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Syracuse Symposium to Present Final Chapter of ‘Stories’
Syracuse Symposium concludes its yearlong exploration of “Stories” with a spate of April events that are free and open to the public.
Presented by the Humanities Center in the College of Arts and Sciences (A&S), the series explores the role of storytelling through an interdisciplinary lens. More information is at humcenter.syr.edu.
A&S recently caught up with a few of this month’s organizers—Osamah Khalil, associate professor of history, Anneka Herre, program director of the Urban Video Project (UVP), and Phil Memmer, executive director of the Arts Branch of the YMCA—to discuss their programming.
Osamah, tell us about your transnational symposium, “Challenging Authoritarianism,” on April 11-12.
We will address the theme of “Stories” by examining how authoritarianism has been experienced and resisted through a range of expressions, from text and film to art and activism, over the past seven decades.
Our topics will range from Japanese-American internment during World War II, to the end of the Cold War, to current debates over immigration. In addition to different kinds of authoritarianism, we will explore why it endures.
You’ve assembled a terrific lineup.
Thank you. Participants include Syracuse faculty and graduate students, as well as scholars from Cornell and the U.S. State Department [Associate Professor Jeremy Wallace and historian James Graham Wilson, respectively].
Anneka, you have invited the New Red Order [NRO], a rotating and expanding cast of visual artists and performers, to campus. Tell us about them.
Our three guests—Adam and Zack Khalil, as well as Jackson Polys—are core contributors to the NRO. During their visit [April 16-18], they will discuss and premiere their film “Culture Capture: Terminal Addition,” commissioned by LightWork for UVP and shot in and around Syracuse.
The NRO is a “public secret society” that challenges European settler and colonialist tendencies with what they call “sites of savage pronouncement.”
American history told through a Native lens, as it were.
Their project is about many stories. They include stories that we, as a country, built on settler-colonialism, tell ourselves about our own history, specifically the way we have consigned Indigenous peoples to a historical past.
Phil, you regularly team up with Syracuse Symposium for a mini-residency by a renowned writer. What should we know about this year’s visitor, Laure-Anne Bosselaar, on April 25?
She’s an acclaimed poet whose four books demonstrate how the unique particulars of one’s life stories—the horrors of anti-Semitism, the pain of childhood neglect and abuse, the grief of losing a spouse—can, through the filter of art, shimmer with universal truths.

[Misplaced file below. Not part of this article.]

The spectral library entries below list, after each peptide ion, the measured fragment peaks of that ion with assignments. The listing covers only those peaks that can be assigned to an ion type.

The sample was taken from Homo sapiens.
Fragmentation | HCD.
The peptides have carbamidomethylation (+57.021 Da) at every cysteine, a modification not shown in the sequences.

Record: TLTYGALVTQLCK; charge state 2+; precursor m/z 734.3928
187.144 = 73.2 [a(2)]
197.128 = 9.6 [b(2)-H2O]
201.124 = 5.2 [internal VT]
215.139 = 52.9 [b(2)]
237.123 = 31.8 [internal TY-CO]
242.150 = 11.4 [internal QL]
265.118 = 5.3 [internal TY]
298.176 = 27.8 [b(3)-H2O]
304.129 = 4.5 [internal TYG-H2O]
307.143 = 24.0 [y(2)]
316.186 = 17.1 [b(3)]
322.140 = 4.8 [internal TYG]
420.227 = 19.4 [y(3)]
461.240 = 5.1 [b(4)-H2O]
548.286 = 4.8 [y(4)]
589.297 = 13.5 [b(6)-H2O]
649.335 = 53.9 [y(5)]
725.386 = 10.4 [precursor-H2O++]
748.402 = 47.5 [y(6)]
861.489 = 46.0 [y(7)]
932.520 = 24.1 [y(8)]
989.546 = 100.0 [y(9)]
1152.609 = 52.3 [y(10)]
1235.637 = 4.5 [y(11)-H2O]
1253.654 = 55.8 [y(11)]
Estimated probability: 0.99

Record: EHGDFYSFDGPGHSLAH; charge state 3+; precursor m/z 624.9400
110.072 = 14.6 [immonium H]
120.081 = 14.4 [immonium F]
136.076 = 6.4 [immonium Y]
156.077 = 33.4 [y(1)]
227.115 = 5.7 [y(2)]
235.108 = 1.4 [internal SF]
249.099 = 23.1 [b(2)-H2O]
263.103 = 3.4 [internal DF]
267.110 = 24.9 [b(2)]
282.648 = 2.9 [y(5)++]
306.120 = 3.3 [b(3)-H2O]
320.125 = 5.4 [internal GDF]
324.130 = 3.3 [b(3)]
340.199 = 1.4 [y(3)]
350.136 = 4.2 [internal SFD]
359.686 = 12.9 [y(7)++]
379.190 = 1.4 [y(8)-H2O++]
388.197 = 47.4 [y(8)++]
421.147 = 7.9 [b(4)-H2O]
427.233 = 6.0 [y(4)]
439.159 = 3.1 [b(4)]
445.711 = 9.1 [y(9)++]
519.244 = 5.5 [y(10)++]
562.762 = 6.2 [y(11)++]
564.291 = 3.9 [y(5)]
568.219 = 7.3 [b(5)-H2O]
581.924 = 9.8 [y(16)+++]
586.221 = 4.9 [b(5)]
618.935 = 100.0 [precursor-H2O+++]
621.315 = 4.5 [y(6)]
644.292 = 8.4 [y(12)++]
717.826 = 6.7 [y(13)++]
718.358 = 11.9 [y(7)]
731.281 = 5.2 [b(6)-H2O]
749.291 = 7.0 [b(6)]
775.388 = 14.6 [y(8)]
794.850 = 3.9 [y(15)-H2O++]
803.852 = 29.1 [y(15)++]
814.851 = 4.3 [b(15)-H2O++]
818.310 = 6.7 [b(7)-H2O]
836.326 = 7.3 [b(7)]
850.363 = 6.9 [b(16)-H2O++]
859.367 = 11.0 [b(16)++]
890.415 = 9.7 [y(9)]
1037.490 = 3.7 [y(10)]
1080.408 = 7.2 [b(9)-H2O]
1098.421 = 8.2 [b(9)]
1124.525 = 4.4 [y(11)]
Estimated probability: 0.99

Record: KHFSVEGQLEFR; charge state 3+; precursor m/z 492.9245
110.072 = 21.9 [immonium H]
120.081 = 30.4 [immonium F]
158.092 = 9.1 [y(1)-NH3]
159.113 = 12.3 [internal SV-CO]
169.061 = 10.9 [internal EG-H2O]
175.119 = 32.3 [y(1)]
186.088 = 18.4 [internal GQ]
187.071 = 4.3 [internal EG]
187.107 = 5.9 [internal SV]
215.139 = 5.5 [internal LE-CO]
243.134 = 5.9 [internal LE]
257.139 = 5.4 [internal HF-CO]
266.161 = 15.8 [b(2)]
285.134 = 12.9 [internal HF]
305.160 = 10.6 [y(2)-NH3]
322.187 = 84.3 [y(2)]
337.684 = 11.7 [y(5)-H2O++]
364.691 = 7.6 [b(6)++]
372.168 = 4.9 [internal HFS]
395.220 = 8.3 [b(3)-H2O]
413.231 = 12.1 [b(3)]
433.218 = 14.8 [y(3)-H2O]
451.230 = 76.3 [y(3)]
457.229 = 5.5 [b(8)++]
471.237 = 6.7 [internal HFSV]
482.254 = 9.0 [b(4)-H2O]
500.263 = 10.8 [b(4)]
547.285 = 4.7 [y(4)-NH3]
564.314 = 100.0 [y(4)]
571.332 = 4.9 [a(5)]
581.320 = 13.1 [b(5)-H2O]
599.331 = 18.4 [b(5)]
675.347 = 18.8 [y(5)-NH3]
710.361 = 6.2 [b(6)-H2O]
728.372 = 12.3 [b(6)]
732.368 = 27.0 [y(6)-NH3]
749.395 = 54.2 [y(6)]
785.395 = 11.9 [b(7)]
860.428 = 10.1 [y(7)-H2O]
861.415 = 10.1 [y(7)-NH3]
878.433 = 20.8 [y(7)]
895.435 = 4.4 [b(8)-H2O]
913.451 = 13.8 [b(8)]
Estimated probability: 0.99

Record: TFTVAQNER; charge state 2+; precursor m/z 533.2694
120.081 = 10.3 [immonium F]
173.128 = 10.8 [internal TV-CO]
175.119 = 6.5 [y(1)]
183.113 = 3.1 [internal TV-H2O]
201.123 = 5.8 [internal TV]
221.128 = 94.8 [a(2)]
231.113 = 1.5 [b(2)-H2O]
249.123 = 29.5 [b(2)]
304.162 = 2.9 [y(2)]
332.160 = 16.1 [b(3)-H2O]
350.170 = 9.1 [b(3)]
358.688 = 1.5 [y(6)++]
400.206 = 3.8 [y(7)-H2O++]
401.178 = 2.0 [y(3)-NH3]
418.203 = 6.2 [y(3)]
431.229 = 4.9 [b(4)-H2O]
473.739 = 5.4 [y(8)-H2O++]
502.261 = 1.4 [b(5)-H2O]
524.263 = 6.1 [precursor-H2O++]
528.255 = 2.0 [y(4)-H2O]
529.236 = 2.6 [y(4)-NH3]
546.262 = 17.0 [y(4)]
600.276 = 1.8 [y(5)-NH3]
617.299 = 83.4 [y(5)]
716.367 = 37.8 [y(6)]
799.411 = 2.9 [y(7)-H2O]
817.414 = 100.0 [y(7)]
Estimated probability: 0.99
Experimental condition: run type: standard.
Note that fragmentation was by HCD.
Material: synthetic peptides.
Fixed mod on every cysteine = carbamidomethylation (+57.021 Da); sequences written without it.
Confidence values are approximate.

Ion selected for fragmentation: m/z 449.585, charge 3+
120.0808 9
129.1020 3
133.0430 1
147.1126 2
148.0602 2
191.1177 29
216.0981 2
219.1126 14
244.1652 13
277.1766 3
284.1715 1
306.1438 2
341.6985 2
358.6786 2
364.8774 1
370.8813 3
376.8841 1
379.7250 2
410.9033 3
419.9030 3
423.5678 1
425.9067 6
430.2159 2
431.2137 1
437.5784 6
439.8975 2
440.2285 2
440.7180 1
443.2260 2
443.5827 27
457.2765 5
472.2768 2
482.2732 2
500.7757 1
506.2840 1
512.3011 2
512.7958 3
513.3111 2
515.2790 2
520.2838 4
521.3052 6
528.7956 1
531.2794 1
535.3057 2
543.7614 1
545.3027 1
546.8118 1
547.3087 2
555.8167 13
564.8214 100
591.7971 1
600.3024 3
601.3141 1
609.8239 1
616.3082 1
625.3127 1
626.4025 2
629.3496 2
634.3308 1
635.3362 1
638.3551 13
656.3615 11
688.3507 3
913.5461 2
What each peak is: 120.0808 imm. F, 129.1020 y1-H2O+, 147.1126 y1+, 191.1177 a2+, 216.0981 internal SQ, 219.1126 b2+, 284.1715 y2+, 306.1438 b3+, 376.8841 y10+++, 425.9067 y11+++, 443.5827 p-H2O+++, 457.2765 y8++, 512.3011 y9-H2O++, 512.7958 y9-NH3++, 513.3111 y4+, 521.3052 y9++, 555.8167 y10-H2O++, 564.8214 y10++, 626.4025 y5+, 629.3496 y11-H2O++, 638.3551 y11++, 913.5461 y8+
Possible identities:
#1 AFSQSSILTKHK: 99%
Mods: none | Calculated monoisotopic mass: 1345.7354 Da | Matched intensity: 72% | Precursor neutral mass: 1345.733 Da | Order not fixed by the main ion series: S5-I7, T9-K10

Her latest book, “These Many Rooms” [Four Way Books, 2019], draws on the sudden loss of her husband, noted poet Kurt Brown. Like her previous volumes, it shows how the particulars of any individual’s story have the potential to become universal through artful retelling.
Her own life story is rather unique—born in Belgium, raised by a convent of “abusive nuns.”
Laure-Anne describes the family that briefly raised her as “virulent anti-Semitism.” Her stories from these difficult times permeate her first three books of poems, which show how early emotional and physical deprivation can be overcome by intelligence, humor, curiosity and determination.
[Pulitzer Prize-winning poet] Charles Simic says that Laure-Anne writes “wise poems about memory—poems whose art lies in their ability to make these memories ours, too.”
Rounding out Syracuse Symposium is a mini-residency (April 23-24) by Michelle Caswell and Samip Mallick, co-founders of the South Asian American Digital Archive (SAADA) in Philadelphia.
“They will address how institutional archives have historically served as sites of white privilege and supremacy, thus disadvantaging the stories of marginalized communities,” writes organizer Tarida Anantachai, a librarian in Syracuse University Library’s Learning Commons in Bird Library. “Their programs will explore the embedded oppressions within archival practices and how community-based archives such as SAADA have countered these structures and amplified the experiences of historically underrepresented communities.”